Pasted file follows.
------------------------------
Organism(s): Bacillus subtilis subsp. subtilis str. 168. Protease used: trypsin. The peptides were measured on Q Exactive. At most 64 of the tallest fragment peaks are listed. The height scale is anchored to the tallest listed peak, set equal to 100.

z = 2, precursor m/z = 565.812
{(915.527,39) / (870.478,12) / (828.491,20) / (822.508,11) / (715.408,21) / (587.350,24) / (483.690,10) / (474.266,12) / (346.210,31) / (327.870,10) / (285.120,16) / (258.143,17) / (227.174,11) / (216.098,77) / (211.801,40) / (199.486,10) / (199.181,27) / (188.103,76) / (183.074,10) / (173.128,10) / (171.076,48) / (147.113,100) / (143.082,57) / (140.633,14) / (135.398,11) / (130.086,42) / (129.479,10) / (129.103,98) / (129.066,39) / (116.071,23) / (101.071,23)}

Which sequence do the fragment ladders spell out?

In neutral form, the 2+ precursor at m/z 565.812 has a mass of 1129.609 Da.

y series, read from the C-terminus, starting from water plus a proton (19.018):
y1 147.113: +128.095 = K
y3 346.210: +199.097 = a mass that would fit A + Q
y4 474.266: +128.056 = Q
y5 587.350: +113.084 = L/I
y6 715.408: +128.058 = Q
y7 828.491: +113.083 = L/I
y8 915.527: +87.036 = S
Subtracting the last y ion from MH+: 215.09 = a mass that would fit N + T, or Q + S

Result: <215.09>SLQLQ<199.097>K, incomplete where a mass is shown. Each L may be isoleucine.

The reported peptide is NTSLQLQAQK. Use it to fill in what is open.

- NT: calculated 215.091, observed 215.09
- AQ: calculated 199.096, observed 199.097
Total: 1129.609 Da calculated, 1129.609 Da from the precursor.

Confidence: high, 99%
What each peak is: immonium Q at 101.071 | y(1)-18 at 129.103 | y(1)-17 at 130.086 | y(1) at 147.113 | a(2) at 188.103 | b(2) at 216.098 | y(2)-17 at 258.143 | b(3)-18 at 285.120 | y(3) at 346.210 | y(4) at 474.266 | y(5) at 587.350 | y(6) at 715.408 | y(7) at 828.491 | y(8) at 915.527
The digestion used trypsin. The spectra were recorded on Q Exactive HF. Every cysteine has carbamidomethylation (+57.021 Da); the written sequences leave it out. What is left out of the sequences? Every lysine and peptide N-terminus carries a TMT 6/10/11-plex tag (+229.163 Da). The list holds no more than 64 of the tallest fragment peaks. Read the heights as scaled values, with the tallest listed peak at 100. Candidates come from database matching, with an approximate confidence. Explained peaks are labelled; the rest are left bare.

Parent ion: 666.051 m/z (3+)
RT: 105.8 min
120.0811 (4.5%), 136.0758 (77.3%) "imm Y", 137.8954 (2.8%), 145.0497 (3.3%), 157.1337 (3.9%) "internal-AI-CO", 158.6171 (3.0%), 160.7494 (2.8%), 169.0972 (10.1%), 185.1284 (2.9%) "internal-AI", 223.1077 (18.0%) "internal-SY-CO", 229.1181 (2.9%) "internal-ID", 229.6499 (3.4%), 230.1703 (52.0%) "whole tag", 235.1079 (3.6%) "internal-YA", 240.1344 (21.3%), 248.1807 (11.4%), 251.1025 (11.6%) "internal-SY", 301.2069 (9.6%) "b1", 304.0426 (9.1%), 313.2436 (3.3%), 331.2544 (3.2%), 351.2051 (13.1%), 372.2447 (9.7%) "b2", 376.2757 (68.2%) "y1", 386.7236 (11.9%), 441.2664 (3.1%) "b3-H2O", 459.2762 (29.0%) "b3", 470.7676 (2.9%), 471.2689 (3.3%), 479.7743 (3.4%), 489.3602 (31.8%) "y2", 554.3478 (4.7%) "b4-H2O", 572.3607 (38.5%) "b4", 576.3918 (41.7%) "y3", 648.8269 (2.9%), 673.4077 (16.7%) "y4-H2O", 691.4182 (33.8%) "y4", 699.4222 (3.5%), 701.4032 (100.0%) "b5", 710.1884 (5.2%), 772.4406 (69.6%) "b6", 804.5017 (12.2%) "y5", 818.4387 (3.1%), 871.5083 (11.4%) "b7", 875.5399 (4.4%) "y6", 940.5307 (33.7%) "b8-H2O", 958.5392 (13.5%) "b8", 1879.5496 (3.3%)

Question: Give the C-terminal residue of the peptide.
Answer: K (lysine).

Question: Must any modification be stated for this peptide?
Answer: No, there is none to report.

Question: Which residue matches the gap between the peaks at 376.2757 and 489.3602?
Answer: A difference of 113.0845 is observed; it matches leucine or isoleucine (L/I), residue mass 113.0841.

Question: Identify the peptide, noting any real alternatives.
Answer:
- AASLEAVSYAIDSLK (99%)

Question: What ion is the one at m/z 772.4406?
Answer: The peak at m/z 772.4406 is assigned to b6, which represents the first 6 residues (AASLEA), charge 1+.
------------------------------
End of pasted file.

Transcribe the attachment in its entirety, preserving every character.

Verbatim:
Organism(s): Bacillus subtilis subsp. subtilis str. 168. Protease used: trypsin. The peptides were measured on Q Exactive. At most 64 of the tallest fragment peaks are listed. The height scale is anchored to the tallest listed peak, set equal to 100.

z = 2, precursor m/z = 565.812
{(915.527,39) / (870.478,12) / (828.491,20) / (822.508,11) / (715.408,21) / (587.350,24) / (483.690,10) / (474.266,12) / (346.210,31) / (327.870,10) / (285.120,16) / (258.143,17) / (227.174,11) / (216.098,77) / (211.801,40) / (199.486,10) / (199.181,27) / (188.103,76) / (183.074,10) / (173.128,10) / (171.076,48) / (147.113,100) / (143.082,57) / (140.633,14) / (135.398,11) / (130.086,42) / (129.479,10) / (129.103,98) / (129.066,39) / (116.071,23) / (101.071,23)}

Which sequence do the fragment ladders spell out?

In neutral form, the 2+ precursor at m/z 565.812 has a mass of 1129.609 Da.

y series, read from the C-terminus, starting from water plus a proton (19.018):
y1 147.113: +128.095 = K
y3 346.210: +199.097 = a mass that would fit A + Q
y4 474.266: +128.056 = Q
y5 587.350: +113.084 = L/I
y6 715.408: +128.058 = Q
y7 828.491: +113.083 = L/I
y8 915.527: +87.036 = S
Subtracting the last y ion from MH+: 215.09 = a mass that would fit N + T, or Q + S

Result: <215.09>SLQLQ<199.097>K, incomplete where a mass is shown. Each L may be isoleucine.

The reported peptide is NTSLQLQAQK. Use it to fill in what is open.

- NT: calculated 215.091, observed 215.09
- AQ: calculated 199.096, observed 199.097
Total: 1129.609 Da calculated, 1129.609 Da from the precursor.

Confidence: high, 99%
What each peak is: immonium Q at 101.071 | y(1)-18 at 129.103 | y(1)-17 at 130.086 | y(1) at 147.113 | a(2) at 188.103 | b(2) at 216.098 | y(2)-17 at 258.143 | b(3)-18 at 285.120 | y(3) at 346.210 | y(4) at 474.266 | y(5) at 587.350 | y(6) at 715.408 | y(7) at 828.491 | y(8) at 915.527
The digestion used trypsin. The spectra were recorded on Q Exactive HF. Every cysteine has carbamidomethylation (+57.021 Da); the written sequences leave it out. What is left out of the sequences? Every lysine and peptide N-terminus carries a TMT 6/10/11-plex tag (+229.163 Da). The list holds no more than 64 of the tallest fragment peaks. Read the heights as scaled values, with the tallest listed peak at 100. Candidates come from database matching, with an approximate confidence. Explained peaks are labelled; the rest are left bare.

Parent ion: 666.051 m/z (3+)
RT: 105.8 min
120.0811 (4.5%), 136.0758 (77.3%) "imm Y", 137.8954 (2.8%), 145.0497 (3.3%), 157.1337 (3.9%) "internal-AI-CO", 158.6171 (3.0%), 160.7494 (2.8%), 169.0972 (10.1%), 185.1284 (2.9%) "internal-AI", 223.1077 (18.0%) "internal-SY-CO", 229.1181 (2.9%) "internal-ID", 229.6499 (3.4%), 230.1703 (52.0%) "whole tag", 235.1079 (3.6%) "internal-YA", 240.1344 (21.3%), 248.1807 (11.4%), 251.1025 (11.6%) "internal-SY", 301.2069 (9.6%) "b1", 304.0426 (9.1%), 313.2436 (3.3%), 331.2544 (3.2%), 351.2051 (13.1%), 372.2447 (9.7%) "b2", 376.2757 (68.2%) "y1", 386.7236 (11.9%), 441.2664 (3.1%) "b3-H2O", 459.2762 (29.0%) "b3", 470.7676 (2.9%), 471.2689 (3.3%), 479.7743 (3.4%), 489.3602 (31.8%) "y2", 554.3478 (4.7%) "b4-H2O", 572.3607 (38.5%) "b4", 576.3918 (41.7%) "y3", 648.8269 (2.9%), 673.4077 (16.7%) "y4-H2O", 691.4182 (33.8%) "y4", 699.4222 (3.5%), 701.4032 (100.0%) "b5", 710.1884 (5.2%), 772.4406 (69.6%) "b6", 804.5017 (12.2%) "y5", 818.4387 (3.1%), 871.5083 (11.4%) "b7", 875.5399 (4.4%) "y6", 940.5307 (33.7%) "b8-H2O", 958.5392 (13.5%) "b8", 1879.5496 (3.3%)

Question: Give the C-terminal residue of the peptide.
Answer: K (lysine).

Question: Must any modification be stated for this peptide?
Answer: No, there is none to report.

Question: Which residue matches the gap between the peaks at 376.2757 and 489.3602?
Answer: A difference of 113.0845 is observed; it matches leucine or isoleucine (L/I), residue mass 113.0841.

Question: Identify the peptide, noting any real alternatives.
Answer:
- AASLEAVSYAIDSLK (99%)

Question: What ion is the one at m/z 772.4406?
Answer: The peak at m/z 772.4406 is assigned to b6, which represents the first 6 residues (AASLEA), charge 1+.